Does South Africa have skeletons in the closet over the death of the UN Secretary-General?
The task team established to investigate political killings in KwaZulu-Natal has had little impact on exposing those behind the violence.
In recent decades, most nations have agreed on certain norms to ensure peace, including an end to assassinations. Trump's move to kill an Iranian general upends this carefully balanced system.
The book depicts how Onkgopotse Tiro’s time at Turfloop amounted to a revolutionising political script for generations to come.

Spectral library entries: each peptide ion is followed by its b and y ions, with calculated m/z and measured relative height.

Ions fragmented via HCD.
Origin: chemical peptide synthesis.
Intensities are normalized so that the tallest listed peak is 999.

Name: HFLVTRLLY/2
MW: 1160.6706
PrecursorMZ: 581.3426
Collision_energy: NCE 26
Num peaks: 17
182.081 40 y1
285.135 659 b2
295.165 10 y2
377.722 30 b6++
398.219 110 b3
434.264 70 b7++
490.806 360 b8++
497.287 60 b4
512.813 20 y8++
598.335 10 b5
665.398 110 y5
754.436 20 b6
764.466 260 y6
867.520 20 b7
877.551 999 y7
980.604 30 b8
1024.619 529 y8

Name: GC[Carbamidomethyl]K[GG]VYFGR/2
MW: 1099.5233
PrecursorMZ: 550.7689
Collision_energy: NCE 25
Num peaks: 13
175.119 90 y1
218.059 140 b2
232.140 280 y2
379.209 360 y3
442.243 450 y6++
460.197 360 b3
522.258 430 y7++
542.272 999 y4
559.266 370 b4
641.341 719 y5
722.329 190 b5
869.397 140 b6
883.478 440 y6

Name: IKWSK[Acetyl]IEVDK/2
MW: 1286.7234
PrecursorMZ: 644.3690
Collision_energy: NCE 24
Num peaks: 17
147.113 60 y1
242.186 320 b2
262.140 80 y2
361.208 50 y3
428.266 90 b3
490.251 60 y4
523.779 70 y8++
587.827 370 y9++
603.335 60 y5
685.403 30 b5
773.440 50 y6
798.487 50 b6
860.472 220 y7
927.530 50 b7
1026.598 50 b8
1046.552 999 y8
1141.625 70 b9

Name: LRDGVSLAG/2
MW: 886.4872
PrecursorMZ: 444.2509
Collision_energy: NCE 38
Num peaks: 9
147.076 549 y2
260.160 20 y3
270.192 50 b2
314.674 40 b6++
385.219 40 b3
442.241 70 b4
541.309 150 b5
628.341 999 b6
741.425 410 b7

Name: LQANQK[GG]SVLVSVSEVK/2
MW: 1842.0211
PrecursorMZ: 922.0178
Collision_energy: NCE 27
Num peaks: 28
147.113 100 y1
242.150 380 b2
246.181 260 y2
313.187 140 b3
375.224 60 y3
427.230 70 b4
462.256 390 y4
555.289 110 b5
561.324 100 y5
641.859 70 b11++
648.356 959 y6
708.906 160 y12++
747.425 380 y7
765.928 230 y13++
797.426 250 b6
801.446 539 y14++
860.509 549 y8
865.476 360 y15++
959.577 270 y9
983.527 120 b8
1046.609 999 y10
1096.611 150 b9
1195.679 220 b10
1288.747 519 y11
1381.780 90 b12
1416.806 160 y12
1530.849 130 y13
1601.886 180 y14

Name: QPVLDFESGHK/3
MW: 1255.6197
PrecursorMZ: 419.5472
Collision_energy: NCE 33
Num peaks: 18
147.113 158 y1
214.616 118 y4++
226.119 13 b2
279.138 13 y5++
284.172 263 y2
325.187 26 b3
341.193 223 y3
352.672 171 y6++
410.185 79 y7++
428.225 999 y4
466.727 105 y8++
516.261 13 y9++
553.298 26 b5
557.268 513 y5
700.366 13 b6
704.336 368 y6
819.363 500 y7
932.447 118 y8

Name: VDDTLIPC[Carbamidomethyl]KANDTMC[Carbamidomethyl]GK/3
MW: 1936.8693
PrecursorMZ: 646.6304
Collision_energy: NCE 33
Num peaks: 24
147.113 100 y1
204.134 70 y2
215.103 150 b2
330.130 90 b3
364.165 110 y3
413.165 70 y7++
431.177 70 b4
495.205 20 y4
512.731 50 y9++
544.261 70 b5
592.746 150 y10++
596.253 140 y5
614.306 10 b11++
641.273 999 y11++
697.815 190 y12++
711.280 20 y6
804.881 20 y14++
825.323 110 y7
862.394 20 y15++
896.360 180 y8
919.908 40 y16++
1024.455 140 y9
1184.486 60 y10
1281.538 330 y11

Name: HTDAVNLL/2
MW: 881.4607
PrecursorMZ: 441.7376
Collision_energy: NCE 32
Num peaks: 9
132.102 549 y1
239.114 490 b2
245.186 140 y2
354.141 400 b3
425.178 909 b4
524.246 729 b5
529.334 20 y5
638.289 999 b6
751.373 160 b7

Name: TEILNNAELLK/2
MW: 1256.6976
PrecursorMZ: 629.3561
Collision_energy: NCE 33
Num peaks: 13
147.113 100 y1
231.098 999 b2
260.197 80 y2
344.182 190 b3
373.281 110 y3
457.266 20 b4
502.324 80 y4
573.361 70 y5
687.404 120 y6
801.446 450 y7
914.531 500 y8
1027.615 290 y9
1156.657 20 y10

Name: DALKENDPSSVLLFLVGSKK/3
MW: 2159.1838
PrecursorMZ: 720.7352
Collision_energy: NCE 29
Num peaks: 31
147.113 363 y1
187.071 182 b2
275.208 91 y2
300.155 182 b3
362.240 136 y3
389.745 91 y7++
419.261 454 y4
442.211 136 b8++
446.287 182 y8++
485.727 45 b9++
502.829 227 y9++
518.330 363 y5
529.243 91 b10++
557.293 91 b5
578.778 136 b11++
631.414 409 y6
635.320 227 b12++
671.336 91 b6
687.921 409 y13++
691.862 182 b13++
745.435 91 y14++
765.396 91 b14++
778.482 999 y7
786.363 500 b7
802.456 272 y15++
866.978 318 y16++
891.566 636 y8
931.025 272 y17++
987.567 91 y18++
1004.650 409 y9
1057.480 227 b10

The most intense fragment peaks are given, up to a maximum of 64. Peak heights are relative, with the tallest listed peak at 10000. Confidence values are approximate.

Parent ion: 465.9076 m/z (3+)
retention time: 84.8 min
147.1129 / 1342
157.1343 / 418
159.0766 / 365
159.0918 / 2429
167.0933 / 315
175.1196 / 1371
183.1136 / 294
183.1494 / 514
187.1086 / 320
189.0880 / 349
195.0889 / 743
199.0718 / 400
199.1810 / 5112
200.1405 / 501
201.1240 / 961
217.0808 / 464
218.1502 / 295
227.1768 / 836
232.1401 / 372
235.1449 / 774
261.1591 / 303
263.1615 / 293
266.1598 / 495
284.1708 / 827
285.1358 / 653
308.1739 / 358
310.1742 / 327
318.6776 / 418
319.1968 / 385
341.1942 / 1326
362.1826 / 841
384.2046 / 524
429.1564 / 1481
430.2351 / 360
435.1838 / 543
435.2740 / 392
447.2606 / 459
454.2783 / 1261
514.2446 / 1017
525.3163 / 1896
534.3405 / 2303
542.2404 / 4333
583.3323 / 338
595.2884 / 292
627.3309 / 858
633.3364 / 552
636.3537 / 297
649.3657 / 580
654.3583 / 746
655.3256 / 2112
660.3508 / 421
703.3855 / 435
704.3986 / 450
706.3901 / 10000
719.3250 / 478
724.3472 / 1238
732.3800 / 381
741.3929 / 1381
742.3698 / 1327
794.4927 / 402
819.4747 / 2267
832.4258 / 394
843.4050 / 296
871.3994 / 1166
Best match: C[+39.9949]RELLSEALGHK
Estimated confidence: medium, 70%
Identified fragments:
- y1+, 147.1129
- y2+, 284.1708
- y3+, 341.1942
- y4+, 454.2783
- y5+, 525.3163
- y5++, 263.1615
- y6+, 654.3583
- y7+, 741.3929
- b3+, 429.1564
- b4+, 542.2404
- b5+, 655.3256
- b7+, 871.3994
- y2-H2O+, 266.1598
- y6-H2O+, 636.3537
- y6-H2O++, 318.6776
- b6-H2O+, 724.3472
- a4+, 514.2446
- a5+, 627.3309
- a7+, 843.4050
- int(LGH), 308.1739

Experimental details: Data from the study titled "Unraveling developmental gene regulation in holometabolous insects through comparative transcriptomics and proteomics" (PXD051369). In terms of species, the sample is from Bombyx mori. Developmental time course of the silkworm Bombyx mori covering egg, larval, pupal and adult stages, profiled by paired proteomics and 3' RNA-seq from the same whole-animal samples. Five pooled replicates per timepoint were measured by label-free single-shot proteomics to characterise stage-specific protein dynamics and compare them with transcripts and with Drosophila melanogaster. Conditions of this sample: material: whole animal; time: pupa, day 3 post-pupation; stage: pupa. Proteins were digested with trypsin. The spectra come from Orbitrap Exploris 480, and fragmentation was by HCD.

Applying actual science to forensic investigations can yield substantially different results from the findings of standard methods in the field.
In the minds of many, the assassination remains a tragedy cloaked in mystery. How does this lack of closure – and the general distrust it fomented – resonate in American culture and politics today?
Generational rebellion is an enduring feature of all societies. Indeed, it is the dynamic through which societies renew themselves and move forward.
Attempts to outlaw the practice have proven difficult, thanks to a tendency on the part of leaders to skirt around the rules.
The increase in rioting ahead of municipal elections in South Africa, such as that in Pretoria, suggests that the country's general election in 2019 could be more violent than previous elections.